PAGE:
Ayungin Shoal troops continue to receive gifts from fellowmen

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Friday, March 21, 2014


SOLDIERS guarding the country's territory in the West Philippine Sea continue to receive supplies of food and other physical needs from their fellowmen worldwide on a monthly basis, a military official said.

Armed Forces of the Philippines (AFP) 7th Civil Relations Group head Lieutenant Colonel Harold Cabunoc, in a phone interview, said groups such as the Philippine Defense Forces Forum, a group composed of civilians and Reserve Officers' Training Corps alumni; and Spratlys Atin Ito, which consists of reservists and civilians and Filipinos from Australia, Germany, the United States and Hong Kong continue to send at least one box of assorted goods in every territory in the Ayungin Shoal every month.

Tagged "Saludo (salute) Packages," the boxes contains toiletries, movie or music discs, news magazines and other goods not usually included in the military supplies delivered to them from the government, such as, cigarettes, chocolates, candies and food seasoning or condiments.

Organizers also encouraged the contributors to send instant noodles and canned goods.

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Cabunoc, also one of the organizers of the program, said the effort started in 2013 through the social networking site, Facebook which gained support from the military partners, Filipinos working abroad and advocacy groups to boost the morale of soldiers who indulged themselves in serving the country despite any difficulties and risks.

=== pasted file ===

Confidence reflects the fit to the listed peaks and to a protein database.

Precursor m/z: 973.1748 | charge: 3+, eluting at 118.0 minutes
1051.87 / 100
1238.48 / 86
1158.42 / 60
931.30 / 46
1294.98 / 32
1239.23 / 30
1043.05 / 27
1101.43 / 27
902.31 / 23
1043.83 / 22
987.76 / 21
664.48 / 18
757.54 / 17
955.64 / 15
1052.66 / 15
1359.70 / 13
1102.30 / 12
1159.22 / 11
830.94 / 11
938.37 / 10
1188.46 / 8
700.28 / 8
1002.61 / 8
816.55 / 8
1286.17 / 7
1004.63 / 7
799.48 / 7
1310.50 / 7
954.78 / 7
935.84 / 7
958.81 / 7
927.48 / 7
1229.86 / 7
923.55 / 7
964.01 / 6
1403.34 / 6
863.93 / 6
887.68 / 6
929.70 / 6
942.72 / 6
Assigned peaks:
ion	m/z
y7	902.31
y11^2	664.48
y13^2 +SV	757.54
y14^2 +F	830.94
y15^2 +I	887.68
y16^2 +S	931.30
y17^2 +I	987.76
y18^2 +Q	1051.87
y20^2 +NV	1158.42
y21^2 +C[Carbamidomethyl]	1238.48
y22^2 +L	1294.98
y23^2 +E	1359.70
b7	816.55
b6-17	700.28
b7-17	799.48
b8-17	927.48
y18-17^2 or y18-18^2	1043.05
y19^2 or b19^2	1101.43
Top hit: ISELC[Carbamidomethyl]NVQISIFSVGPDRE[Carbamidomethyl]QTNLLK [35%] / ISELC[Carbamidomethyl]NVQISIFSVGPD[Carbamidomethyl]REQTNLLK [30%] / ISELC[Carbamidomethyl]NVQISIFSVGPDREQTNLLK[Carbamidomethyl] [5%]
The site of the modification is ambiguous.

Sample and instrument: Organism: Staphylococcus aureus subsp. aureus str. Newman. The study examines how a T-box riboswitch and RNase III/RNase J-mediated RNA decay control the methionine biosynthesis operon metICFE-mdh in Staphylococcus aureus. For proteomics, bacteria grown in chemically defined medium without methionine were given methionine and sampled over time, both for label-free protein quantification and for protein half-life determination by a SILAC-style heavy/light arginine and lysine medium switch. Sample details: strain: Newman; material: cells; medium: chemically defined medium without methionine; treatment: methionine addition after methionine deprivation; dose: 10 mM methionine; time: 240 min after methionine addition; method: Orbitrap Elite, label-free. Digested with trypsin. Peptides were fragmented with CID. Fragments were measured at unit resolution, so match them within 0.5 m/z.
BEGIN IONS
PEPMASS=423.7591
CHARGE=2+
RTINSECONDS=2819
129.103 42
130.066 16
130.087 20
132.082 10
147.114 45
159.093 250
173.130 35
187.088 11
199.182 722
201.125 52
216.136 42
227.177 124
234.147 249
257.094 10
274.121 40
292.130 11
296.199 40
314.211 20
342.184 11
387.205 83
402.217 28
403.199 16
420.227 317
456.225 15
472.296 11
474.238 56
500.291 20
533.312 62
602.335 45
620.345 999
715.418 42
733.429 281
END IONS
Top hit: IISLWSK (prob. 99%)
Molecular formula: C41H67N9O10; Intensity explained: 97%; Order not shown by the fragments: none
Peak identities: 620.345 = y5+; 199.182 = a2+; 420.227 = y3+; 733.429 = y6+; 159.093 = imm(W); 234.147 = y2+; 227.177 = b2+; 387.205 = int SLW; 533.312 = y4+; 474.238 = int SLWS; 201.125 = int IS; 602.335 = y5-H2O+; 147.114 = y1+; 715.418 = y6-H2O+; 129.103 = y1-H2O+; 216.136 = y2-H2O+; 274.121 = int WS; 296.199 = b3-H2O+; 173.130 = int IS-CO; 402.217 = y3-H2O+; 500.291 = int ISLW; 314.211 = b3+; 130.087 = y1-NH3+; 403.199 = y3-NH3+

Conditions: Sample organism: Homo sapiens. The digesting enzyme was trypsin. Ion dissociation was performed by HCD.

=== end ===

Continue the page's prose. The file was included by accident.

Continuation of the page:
The troops in the said territory continue to encounter Chinese naval blockade that were insisting that they own the area.

Cabunoc said the plan was to cheer the soldiers who left their families at home and choose to protect the sovereignty of the nation even on holidays, particularly on Christmas day but afterwards decided to continue the effort even if holidays were over.

"Our soldiers are guarding our territory and we are sending them simple gifts to express our appreciation to their efforts and sacrifice," he said.

Cabunoc said these simple gestures mean a lot to the military personnel who work with their one foot in the doorsteps of death.

Military units receiving supplies are the Armed Forces 7th Civil Relations Group, the Armed Forces Western Command and the Philippine Marine Corps. (Sunnex)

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